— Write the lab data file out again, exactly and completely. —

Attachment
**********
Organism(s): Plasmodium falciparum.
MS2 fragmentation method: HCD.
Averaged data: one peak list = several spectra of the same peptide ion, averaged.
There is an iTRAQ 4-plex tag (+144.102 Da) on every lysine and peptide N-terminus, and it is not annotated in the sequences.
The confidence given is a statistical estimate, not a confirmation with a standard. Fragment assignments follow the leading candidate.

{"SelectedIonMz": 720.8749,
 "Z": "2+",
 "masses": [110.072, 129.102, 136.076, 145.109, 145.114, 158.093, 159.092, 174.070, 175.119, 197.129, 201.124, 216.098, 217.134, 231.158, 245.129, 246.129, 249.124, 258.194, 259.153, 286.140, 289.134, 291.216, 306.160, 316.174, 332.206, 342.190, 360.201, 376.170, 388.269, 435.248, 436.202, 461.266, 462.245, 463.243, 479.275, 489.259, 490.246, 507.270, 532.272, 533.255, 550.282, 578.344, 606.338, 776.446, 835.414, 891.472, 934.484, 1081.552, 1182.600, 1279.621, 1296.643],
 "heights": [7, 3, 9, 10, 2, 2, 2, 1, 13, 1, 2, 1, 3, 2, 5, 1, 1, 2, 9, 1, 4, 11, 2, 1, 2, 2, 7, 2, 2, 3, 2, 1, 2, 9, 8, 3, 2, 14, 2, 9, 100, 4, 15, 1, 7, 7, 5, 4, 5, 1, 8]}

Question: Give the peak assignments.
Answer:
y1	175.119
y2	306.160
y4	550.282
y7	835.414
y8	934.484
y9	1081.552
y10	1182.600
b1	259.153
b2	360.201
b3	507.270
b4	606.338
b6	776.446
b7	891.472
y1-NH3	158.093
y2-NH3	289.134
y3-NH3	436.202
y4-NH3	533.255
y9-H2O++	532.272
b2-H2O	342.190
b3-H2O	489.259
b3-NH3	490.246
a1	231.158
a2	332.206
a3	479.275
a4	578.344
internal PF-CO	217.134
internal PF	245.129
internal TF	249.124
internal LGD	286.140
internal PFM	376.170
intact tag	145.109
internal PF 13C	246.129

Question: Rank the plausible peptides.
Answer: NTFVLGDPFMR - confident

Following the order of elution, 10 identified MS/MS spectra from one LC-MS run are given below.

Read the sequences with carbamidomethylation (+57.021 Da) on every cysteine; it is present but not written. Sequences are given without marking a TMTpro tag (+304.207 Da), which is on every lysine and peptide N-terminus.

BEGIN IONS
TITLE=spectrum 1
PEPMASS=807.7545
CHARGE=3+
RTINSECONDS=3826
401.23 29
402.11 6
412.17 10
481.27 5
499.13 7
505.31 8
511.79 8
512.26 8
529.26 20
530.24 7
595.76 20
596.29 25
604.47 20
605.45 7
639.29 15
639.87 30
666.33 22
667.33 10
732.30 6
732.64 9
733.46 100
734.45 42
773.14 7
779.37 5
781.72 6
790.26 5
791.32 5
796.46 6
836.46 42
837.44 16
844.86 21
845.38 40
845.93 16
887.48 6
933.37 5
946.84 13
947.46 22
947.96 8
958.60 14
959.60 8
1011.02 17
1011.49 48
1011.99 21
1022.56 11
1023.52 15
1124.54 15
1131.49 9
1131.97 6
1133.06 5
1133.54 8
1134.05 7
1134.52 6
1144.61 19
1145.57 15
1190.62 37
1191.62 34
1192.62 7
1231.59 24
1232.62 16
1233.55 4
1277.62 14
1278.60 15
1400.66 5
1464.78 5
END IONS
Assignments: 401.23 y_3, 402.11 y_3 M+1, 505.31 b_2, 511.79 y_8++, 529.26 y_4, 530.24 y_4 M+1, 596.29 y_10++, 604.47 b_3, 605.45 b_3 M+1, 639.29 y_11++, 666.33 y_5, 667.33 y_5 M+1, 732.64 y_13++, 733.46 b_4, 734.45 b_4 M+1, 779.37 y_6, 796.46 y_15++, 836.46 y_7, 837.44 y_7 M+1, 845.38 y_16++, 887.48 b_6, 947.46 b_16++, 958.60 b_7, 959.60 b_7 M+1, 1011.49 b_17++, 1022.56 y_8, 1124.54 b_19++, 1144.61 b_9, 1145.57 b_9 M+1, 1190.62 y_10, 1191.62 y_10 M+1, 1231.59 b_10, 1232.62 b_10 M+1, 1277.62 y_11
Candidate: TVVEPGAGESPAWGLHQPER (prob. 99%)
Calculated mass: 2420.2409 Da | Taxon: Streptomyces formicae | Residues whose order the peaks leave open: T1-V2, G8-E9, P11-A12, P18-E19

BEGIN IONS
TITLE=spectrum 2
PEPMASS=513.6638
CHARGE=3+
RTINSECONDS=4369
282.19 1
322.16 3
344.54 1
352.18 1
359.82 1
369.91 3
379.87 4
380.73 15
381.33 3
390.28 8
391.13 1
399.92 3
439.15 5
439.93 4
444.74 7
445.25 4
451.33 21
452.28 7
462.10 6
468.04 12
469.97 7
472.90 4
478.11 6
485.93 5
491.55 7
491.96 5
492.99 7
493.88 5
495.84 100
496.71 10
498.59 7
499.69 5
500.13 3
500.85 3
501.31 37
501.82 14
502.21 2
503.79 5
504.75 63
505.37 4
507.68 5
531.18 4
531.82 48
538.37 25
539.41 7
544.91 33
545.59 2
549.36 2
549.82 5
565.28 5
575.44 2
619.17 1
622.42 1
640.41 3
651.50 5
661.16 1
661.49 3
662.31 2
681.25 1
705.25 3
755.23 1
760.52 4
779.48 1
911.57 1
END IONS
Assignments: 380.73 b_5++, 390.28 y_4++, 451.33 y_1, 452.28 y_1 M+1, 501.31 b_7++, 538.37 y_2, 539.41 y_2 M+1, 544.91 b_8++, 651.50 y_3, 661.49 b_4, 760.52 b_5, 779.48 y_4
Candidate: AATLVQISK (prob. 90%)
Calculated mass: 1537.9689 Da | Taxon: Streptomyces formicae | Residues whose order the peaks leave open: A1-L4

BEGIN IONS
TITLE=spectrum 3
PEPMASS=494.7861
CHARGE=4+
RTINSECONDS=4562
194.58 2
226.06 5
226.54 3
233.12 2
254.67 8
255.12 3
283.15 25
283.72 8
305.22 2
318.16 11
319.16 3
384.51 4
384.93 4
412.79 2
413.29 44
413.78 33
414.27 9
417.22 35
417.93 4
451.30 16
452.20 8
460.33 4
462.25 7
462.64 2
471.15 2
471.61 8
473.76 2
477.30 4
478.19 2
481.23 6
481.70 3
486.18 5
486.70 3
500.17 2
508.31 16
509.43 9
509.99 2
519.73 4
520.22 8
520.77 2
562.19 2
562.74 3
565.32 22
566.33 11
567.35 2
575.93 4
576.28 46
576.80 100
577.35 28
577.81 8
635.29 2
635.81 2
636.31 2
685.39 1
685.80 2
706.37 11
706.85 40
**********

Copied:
Organism(s): Plasmodium falciparum.
MS2 fragmentation method: HCD.
Averaged data: one peak list = several spectra of the same peptide ion, averaged.
There is an iTRAQ 4-plex tag (+144.102 Da) on every lysine and peptide N-terminus, and it is not annotated in the sequences.
The confidence given is a statistical estimate, not a confirmation with a standard. Fragment assignments follow the leading candidate.

{"SelectedIonMz": 720.8749,
 "Z": "2+",
 "masses": [110.072, 129.102, 136.076, 145.109, 145.114, 158.093, 159.092, 174.070, 175.119, 197.129, 201.124, 216.098, 217.134, 231.158, 245.129, 246.129, 249.124, 258.194, 259.153, 286.140, 289.134, 291.216, 306.160, 316.174, 332.206, 342.190, 360.201, 376.170, 388.269, 435.248, 436.202, 461.266, 462.245, 463.243, 479.275, 489.259, 490.246, 507.270, 532.272, 533.255, 550.282, 578.344, 606.338, 776.446, 835.414, 891.472, 934.484, 1081.552, 1182.600, 1279.621, 1296.643],
 "heights": [7, 3, 9, 10, 2, 2, 2, 1, 13, 1, 2, 1, 3, 2, 5, 1, 1, 2, 9, 1, 4, 11, 2, 1, 2, 2, 7, 2, 2, 3, 2, 1, 2, 9, 8, 3, 2, 14, 2, 9, 100, 4, 15, 1, 7, 7, 5, 4, 5, 1, 8]}

Question: Give the peak assignments.
Answer:
y1	175.119
y2	306.160
y4	550.282
y7	835.414
y8	934.484
y9	1081.552
y10	1182.600
b1	259.153
b2	360.201
b3	507.270
b4	606.338
b6	776.446
b7	891.472
y1-NH3	158.093
y2-NH3	289.134
y3-NH3	436.202
y4-NH3	533.255
y9-H2O++	532.272
b2-H2O	342.190
b3-H2O	489.259
b3-NH3	490.246
a1	231.158
a2	332.206
a3	479.275
a4	578.344
internal PF-CO	217.134
internal PF	245.129
internal TF	249.124
internal LGD	286.140
internal PFM	376.170
intact tag	145.109
internal PF 13C	246.129

Question: Rank the plausible peptides.
Answer: NTFVLGDPFMR - confident

Following the order of elution, 10 identified MS/MS spectra from one LC-MS run are given below.

Read the sequences with carbamidomethylation (+57.021 Da) on every cysteine; it is present but not written. Sequences are given without marking a TMTpro tag (+304.207 Da), which is on every lysine and peptide N-terminus.

BEGIN IONS
TITLE=spectrum 1
PEPMASS=807.7545
CHARGE=3+
RTINSECONDS=3826
401.23 29
402.11 6
412.17 10
481.27 5
499.13 7
505.31 8
511.79 8
512.26 8
529.26 20
530.24 7
595.76 20
596.29 25
604.47 20
605.45 7
639.29 15
639.87 30
666.33 22
667.33 10
732.30 6
732.64 9
733.46 100
734.45 42
773.14 7
779.37 5
781.72 6
790.26 5
791.32 5
796.46 6
836.46 42
837.44 16
844.86 21
845.38 40
845.93 16
887.48 6
933.37 5
946.84 13
947.46 22
947.96 8
958.60 14
959.60 8
1011.02 17
1011.49 48
1011.99 21
1022.56 11
1023.52 15
1124.54 15
1131.49 9
1131.97 6
1133.06 5
1133.54 8
1134.05 7
1134.52 6
1144.61 19
1145.57 15
1190.62 37
1191.62 34
1192.62 7
1231.59 24
1232.62 16
1233.55 4
1277.62 14
1278.60 15
1400.66 5
1464.78 5
END IONS
Assignments: 401.23 y_3, 402.11 y_3 M+1, 505.31 b_2, 511.79 y_8++, 529.26 y_4, 530.24 y_4 M+1, 596.29 y_10++, 604.47 b_3, 605.45 b_3 M+1, 639.29 y_11++, 666.33 y_5, 667.33 y_5 M+1, 732.64 y_13++, 733.46 b_4, 734.45 b_4 M+1, 779.37 y_6, 796.46 y_15++, 836.46 y_7, 837.44 y_7 M+1, 845.38 y_16++, 887.48 b_6, 947.46 b_16++, 958.60 b_7, 959.60 b_7 M+1, 1011.49 b_17++, 1022.56 y_8, 1124.54 b_19++, 1144.61 b_9, 1145.57 b_9 M+1, 1190.62 y_10, 1191.62 y_10 M+1, 1231.59 b_10, 1232.62 b_10 M+1, 1277.62 y_11
Candidate: TVVEPGAGESPAWGLHQPER (prob. 99%)
Calculated mass: 2420.2409 Da | Taxon: Streptomyces formicae | Residues whose order the peaks leave open: T1-V2, G8-E9, P11-A12, P18-E19

BEGIN IONS
TITLE=spectrum 2
PEPMASS=513.6638
CHARGE=3+
RTINSECONDS=4369
282.19 1
322.16 3
344.54 1
352.18 1
359.82 1
369.91 3
379.87 4
380.73 15
381.33 3
390.28 8
391.13 1
399.92 3
439.15 5
439.93 4
444.74 7
445.25 4
451.33 21
452.28 7
462.10 6
468.04 12
469.97 7
472.90 4
478.11 6
485.93 5
491.55 7
491.96 5
492.99 7
493.88 5
495.84 100
496.71 10
498.59 7
499.69 5
500.13 3
500.85 3
501.31 37
501.82 14
502.21 2
503.79 5
504.75 63
505.37 4
507.68 5
531.18 4
531.82 48
538.37 25
539.41 7
544.91 33
545.59 2
549.36 2
549.82 5
565.28 5
575.44 2
619.17 1
622.42 1
640.41 3
651.50 5
661.16 1
661.49 3
662.31 2
681.25 1
705.25 3
755.23 1
760.52 4
779.48 1
911.57 1
END IONS
Assignments: 380.73 b_5++, 390.28 y_4++, 451.33 y_1, 452.28 y_1 M+1, 501.31 b_7++, 538.37 y_2, 539.41 y_2 M+1, 544.91 b_8++, 651.50 y_3, 661.49 b_4, 760.52 b_5, 779.48 y_4
Candidate: AATLVQISK (prob. 90%)
Calculated mass: 1537.9689 Da | Taxon: Streptomyces formicae | Residues whose order the peaks leave open: A1-L4

BEGIN IONS
TITLE=spectrum 3
PEPMASS=494.7861
CHARGE=4+
RTINSECONDS=4562
194.58 2
226.06 5
226.54 3
233.12 2
254.67 8
255.12 3
283.15 25
283.72 8
305.22 2
318.16 11
319.16 3
384.51 4
384.93 4
412.79 2
413.29 44
413.78 33
414.27 9
417.22 35
417.93 4
451.30 16
452.20 8
460.33 4
462.25 7
462.64 2
471.15 2
471.61 8
473.76 2
477.30 4
478.19 2
481.23 6
481.70 3
486.18 5
486.70 3
500.17 2
508.31 16
509.43 9
509.99 2
519.73 4
520.22 8
520.77 2
562.19 2
562.74 3
565.32 22
566.33 11
567.35 2
575.93 4
576.28 46
576.80 100
577.35 28
577.81 8
635.29 2
635.81 2
636.31 2
685.39 1
685.80 2
706.37 11
706.85 40